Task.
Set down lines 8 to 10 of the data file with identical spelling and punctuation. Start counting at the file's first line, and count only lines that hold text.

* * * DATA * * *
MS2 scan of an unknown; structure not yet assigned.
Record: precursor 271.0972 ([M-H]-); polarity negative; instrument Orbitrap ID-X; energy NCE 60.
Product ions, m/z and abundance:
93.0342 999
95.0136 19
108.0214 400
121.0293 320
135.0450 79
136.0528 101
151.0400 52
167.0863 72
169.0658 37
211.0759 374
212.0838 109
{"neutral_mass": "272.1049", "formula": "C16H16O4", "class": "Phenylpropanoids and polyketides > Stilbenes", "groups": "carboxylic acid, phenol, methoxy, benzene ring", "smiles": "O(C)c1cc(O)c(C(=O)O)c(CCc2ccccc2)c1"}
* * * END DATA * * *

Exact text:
135.0450 79
136.0528 101
151.0400 52